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Banks to allow access using fingerprint tech

Feb 18, 2015, 7:07 AM EST
A touch I.D. pad is seen on the new iPad Mini 3 during an Apple special event on October 16, 2014 in Cupertino, California.
AFP/Getty Images

Two banks are allowing their customers to access accounts on their smartphones using fingerprint recognition technology, in a U.K, industry first, reports the BBC.

RBS and NatWest customers must activate the feature with their security information, but would only need to use Apple's Touch ID thereafter.

The banks said that, after three failed login attempts, customers would have to re-enter their passcodes.

But a security expert expressed concern that Touch ID is not secure enough. The banks, both part of the Royal Bank of Scotland Group, said that the feature would be available on the iPhone 5s, 6 and 6 Plus. Customers would have to enable the feature using their existing login details.

According to The Guardian, the list of third-party apps adopting Touch ID to secure their contents or authenticate purchases has expanded in recent months with apps including Evernote and Dropbox, password managers such as LastPass and 1Password, and shops such as Amazon all now supporting the fingerprint sensor.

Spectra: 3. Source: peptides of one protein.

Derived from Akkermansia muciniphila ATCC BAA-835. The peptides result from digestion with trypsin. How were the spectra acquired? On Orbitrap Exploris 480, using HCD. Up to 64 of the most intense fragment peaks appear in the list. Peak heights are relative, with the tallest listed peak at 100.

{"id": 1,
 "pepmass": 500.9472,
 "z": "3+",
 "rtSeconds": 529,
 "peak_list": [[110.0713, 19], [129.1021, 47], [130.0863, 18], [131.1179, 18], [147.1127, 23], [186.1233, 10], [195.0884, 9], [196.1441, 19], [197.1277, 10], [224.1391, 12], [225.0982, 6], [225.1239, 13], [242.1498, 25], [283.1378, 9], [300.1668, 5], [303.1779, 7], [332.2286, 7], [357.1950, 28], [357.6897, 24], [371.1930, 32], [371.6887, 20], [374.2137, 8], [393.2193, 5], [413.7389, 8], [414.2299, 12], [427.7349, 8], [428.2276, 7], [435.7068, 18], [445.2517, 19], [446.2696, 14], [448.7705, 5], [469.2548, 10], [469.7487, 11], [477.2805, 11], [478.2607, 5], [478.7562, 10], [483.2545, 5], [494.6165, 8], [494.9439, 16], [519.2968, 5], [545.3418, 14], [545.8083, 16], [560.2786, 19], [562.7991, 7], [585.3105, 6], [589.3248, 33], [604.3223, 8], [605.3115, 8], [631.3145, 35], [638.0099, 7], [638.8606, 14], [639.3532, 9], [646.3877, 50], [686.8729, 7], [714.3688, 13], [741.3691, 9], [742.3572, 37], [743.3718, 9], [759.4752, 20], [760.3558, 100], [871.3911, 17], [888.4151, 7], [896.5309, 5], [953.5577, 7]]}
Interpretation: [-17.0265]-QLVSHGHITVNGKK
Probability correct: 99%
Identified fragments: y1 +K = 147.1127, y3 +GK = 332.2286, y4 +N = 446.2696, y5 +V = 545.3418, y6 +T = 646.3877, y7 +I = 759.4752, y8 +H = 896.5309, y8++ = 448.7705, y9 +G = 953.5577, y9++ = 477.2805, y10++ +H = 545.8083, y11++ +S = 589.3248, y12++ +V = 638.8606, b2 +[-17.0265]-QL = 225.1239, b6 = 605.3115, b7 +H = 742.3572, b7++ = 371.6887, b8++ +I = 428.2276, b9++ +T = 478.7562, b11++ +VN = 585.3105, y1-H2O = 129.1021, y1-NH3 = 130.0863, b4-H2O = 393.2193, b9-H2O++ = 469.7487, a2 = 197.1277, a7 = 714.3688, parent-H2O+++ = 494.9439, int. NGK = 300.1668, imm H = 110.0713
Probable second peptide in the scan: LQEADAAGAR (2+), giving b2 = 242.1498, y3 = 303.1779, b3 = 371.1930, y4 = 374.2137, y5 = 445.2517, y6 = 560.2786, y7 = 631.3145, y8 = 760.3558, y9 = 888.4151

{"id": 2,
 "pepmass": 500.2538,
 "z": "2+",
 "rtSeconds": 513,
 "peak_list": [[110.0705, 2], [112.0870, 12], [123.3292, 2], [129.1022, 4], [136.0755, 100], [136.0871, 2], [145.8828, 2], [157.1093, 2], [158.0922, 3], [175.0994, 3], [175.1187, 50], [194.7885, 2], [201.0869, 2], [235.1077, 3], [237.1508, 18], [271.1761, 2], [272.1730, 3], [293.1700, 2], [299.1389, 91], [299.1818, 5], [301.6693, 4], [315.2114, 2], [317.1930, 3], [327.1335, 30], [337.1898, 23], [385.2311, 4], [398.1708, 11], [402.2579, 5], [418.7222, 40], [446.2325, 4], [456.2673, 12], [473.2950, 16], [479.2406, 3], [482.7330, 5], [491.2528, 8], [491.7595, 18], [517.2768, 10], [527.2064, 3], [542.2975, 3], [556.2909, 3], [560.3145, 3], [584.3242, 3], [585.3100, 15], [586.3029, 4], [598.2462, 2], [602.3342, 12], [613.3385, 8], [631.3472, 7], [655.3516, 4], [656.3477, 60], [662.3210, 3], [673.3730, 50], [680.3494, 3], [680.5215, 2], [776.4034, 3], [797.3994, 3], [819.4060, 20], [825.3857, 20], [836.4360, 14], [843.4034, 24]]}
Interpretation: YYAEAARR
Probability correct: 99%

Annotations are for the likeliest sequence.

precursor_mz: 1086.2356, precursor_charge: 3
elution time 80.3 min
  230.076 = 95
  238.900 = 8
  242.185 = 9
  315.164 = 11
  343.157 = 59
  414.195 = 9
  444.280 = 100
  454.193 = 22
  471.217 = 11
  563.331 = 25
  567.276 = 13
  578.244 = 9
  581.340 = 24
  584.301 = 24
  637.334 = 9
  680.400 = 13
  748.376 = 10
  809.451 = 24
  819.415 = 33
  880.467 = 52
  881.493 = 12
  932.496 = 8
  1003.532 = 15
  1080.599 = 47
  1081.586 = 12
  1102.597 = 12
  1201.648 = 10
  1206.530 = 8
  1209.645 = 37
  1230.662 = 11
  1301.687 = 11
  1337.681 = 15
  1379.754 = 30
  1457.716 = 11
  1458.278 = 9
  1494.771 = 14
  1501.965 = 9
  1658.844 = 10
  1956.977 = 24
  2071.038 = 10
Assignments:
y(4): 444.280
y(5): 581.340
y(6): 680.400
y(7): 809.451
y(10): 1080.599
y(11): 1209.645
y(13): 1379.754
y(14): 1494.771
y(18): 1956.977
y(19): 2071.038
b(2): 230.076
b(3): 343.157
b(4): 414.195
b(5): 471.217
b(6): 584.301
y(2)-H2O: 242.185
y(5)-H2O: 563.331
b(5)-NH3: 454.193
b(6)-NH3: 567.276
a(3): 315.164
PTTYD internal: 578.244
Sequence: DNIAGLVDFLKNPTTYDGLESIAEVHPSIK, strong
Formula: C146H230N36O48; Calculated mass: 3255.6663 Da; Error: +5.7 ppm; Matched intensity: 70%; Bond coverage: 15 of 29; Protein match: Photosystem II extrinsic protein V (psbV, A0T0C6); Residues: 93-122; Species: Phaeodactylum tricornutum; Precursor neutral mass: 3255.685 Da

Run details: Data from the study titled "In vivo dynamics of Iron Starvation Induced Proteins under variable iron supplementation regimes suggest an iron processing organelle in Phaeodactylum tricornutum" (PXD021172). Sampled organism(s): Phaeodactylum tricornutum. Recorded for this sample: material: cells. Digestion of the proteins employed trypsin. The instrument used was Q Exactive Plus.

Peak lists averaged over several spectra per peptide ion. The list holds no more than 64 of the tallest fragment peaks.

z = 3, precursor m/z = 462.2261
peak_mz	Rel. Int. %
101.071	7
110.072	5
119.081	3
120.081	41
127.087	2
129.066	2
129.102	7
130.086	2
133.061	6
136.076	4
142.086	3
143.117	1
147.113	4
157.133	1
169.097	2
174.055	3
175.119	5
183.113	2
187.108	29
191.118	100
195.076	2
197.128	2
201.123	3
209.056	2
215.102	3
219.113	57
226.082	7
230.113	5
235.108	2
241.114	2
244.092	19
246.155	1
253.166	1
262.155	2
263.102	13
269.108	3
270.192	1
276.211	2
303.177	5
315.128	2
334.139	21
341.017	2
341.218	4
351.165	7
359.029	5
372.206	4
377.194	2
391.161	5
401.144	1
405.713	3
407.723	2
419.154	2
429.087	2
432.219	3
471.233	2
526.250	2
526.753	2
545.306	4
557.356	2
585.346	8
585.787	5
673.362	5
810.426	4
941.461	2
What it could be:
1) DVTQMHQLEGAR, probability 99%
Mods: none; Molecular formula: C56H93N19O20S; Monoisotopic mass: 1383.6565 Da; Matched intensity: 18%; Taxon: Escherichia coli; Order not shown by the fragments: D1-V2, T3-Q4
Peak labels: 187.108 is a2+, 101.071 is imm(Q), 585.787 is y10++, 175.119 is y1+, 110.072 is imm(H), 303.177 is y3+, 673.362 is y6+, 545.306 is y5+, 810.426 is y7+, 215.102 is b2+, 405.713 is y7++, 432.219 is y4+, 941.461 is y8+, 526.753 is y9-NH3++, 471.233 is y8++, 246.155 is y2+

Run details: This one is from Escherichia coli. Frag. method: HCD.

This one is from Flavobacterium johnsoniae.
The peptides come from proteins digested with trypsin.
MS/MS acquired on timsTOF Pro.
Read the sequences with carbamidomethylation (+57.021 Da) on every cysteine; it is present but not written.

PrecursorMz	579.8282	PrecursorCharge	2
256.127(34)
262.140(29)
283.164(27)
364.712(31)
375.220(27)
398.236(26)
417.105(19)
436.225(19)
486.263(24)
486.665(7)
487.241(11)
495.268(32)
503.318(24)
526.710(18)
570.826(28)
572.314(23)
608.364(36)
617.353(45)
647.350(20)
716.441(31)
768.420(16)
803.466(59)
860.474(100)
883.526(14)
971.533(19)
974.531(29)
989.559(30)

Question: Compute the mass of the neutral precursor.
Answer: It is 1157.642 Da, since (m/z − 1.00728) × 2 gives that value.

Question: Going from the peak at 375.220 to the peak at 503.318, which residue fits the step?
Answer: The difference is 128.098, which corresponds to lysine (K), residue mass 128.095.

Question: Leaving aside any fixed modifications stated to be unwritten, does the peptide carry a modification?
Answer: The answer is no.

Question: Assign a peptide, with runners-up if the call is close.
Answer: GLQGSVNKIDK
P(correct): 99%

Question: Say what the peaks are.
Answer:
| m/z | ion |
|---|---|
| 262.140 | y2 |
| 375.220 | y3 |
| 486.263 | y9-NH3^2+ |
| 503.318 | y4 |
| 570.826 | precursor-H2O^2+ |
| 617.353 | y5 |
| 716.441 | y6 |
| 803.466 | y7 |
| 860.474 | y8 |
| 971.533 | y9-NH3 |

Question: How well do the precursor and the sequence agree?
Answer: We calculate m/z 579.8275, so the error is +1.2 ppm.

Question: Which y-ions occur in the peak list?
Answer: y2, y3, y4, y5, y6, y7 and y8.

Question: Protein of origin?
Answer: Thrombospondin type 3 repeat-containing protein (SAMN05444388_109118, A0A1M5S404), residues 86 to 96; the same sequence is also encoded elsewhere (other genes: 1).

A spokesman for RBS NatWest said: “Never has banking for U.K. customers been more at their fingertips, or fingerprints. RBS and NatWest customers will be the first of any UK-based bank to be able to log in to their mobile banking app using only their fingerprint.

The technology recognises customers’ unique finger print so they don’t have to remember a tricky login passcode.” RBS said nearly half of its 15 million customers actively use online banking, with more than 3 million customers using the mobile app every week. It estimates that it has around 1.8 million active iPhone users, of which 880,000 use an iPhone 5s, iPhone 6 or iPhone 6 plus. It says 167,000 customers use the banking app each day on their way to work between 7am and 8am.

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